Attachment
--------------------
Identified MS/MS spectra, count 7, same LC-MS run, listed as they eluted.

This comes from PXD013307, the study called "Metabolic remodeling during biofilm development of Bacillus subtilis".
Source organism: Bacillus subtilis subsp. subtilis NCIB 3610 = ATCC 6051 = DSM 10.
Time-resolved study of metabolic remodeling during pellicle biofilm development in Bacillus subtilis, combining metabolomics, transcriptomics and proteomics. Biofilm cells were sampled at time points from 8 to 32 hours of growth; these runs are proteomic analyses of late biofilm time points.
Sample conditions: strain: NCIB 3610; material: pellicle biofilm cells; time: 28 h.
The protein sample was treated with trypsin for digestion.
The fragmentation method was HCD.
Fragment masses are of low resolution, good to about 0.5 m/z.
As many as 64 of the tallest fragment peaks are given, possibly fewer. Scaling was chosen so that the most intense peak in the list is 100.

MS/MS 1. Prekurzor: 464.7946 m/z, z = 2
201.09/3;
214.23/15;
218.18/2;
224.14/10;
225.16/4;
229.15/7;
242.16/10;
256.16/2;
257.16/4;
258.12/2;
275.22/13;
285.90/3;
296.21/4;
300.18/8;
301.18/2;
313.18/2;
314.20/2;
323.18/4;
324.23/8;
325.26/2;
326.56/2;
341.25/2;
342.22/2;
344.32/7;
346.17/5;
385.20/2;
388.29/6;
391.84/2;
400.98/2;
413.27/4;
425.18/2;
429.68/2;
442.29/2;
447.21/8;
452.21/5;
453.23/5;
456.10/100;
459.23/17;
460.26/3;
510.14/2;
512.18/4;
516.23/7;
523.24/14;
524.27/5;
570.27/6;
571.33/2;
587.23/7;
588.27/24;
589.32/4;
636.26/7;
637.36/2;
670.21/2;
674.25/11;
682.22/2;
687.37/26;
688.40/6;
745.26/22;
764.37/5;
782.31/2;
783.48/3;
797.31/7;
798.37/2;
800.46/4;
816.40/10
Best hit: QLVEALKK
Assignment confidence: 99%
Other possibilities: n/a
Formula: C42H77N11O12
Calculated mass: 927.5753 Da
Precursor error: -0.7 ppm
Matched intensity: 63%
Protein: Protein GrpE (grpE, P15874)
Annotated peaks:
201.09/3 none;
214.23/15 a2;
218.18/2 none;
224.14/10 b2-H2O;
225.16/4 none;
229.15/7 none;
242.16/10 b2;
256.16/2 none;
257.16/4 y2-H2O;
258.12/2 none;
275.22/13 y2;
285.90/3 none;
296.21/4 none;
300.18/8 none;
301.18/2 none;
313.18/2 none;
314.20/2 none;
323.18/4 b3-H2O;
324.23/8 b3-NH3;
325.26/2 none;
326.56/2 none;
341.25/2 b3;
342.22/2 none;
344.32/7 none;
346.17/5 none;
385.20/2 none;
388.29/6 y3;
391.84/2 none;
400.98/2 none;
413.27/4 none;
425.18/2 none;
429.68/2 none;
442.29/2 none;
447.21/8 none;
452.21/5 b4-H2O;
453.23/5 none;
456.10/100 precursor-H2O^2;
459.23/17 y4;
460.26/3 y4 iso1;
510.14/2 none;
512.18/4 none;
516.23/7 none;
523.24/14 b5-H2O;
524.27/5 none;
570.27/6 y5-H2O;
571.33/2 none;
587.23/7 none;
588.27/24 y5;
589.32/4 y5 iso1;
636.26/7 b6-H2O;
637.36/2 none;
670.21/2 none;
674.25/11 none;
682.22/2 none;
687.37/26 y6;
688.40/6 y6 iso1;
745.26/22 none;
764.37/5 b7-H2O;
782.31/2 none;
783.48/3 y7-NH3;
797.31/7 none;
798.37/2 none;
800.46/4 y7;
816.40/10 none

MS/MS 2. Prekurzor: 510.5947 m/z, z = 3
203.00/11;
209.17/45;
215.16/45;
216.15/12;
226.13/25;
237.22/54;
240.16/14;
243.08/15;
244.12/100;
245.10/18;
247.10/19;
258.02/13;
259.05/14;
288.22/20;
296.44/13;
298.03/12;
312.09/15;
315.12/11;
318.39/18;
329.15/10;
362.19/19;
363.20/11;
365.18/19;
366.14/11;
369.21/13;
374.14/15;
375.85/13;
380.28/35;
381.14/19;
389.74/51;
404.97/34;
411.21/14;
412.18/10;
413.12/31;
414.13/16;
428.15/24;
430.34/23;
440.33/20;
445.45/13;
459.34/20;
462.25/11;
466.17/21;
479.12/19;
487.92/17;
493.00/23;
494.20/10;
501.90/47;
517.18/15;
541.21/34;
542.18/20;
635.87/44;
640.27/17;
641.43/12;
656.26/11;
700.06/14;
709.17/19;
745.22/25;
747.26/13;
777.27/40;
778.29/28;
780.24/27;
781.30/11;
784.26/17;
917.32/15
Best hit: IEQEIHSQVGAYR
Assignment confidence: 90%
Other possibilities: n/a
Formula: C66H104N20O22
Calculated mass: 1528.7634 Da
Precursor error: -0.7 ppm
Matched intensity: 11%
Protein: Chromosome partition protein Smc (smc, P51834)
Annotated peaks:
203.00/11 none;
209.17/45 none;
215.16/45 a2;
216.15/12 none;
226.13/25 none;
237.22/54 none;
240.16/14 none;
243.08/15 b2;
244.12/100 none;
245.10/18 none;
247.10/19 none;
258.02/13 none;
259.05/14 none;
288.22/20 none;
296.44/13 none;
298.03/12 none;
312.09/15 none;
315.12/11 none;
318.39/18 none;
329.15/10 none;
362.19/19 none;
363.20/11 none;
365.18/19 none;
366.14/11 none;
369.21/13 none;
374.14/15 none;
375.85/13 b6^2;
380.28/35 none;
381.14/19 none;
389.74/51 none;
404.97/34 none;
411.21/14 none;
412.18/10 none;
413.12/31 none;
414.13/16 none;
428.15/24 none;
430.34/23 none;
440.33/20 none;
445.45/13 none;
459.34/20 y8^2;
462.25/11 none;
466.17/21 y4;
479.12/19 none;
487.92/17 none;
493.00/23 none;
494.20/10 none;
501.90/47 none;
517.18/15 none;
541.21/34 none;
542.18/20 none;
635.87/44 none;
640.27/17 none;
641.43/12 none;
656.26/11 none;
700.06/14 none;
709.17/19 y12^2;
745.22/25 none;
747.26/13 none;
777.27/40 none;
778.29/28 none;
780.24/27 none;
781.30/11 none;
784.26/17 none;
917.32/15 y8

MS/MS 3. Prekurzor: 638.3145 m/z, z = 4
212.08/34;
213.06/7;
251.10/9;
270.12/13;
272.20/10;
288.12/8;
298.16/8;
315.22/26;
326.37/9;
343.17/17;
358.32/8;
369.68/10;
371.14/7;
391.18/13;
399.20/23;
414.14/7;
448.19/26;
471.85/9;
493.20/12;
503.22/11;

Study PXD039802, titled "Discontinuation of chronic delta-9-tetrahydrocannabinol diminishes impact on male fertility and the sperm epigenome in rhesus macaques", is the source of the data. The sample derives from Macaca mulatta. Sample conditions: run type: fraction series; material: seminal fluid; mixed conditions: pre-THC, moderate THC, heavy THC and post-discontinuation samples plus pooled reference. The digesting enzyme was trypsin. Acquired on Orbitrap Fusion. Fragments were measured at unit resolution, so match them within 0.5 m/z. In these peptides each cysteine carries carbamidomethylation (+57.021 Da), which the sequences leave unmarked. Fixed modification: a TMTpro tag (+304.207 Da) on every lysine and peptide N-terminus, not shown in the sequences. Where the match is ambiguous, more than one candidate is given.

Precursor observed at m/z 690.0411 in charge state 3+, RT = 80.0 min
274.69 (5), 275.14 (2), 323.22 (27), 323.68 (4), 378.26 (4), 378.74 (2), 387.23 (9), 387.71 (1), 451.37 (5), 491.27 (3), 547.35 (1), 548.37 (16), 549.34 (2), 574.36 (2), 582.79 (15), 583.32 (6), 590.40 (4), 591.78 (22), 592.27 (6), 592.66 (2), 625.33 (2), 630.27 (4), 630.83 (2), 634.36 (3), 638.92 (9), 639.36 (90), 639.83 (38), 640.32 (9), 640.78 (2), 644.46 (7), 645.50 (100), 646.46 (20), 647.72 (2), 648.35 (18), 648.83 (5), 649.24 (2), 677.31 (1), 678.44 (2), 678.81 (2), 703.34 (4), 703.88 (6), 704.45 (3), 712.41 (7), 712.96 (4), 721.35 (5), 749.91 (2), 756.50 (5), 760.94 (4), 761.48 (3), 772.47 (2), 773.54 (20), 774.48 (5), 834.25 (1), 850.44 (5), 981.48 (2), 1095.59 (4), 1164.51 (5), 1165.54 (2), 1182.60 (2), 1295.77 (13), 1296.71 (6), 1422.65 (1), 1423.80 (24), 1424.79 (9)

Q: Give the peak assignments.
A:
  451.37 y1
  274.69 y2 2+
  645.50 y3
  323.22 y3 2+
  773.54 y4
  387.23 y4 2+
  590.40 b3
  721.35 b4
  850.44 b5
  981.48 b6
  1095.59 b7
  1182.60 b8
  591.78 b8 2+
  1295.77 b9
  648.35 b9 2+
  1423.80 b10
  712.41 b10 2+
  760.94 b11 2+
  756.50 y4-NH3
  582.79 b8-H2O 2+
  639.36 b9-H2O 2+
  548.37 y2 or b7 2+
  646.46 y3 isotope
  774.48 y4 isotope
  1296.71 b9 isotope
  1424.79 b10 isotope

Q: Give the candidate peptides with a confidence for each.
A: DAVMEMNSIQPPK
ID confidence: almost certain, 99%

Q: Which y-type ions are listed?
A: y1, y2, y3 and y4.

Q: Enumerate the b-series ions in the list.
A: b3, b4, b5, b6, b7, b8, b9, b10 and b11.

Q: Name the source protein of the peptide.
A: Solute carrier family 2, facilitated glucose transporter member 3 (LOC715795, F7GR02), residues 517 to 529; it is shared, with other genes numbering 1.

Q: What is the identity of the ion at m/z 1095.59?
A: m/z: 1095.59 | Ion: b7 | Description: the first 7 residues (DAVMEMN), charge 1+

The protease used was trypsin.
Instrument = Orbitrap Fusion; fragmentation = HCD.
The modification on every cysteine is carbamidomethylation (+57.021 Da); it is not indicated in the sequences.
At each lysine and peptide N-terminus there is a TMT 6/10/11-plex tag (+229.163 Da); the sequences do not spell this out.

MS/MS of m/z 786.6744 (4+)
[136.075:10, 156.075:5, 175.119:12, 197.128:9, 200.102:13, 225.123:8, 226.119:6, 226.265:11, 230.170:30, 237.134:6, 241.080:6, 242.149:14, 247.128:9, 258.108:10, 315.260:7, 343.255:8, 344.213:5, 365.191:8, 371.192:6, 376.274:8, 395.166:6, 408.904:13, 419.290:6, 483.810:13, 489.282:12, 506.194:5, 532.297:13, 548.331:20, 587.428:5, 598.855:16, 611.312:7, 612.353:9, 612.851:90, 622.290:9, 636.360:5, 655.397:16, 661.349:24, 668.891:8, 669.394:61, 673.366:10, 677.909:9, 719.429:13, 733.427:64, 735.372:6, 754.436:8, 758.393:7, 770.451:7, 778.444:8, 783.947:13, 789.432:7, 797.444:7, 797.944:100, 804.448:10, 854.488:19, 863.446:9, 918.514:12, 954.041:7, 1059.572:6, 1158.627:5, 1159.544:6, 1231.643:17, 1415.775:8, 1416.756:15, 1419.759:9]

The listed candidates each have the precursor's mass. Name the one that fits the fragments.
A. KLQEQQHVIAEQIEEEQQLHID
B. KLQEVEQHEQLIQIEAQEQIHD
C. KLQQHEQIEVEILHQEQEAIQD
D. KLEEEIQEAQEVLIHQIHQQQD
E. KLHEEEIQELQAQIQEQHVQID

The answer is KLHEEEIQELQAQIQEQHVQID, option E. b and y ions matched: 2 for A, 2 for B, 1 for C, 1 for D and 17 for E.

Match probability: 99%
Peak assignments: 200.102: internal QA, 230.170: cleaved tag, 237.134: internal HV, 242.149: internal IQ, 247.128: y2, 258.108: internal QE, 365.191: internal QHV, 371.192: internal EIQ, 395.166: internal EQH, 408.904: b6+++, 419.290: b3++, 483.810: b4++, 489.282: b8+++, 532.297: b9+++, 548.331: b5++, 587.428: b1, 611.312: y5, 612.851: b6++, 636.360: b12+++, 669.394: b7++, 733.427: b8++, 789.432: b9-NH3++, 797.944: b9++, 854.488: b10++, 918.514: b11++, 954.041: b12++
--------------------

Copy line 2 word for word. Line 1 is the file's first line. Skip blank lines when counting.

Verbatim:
This comes from PXD013307, the study called "Metabolic remodeling during biofilm development of Bacillus subtilis".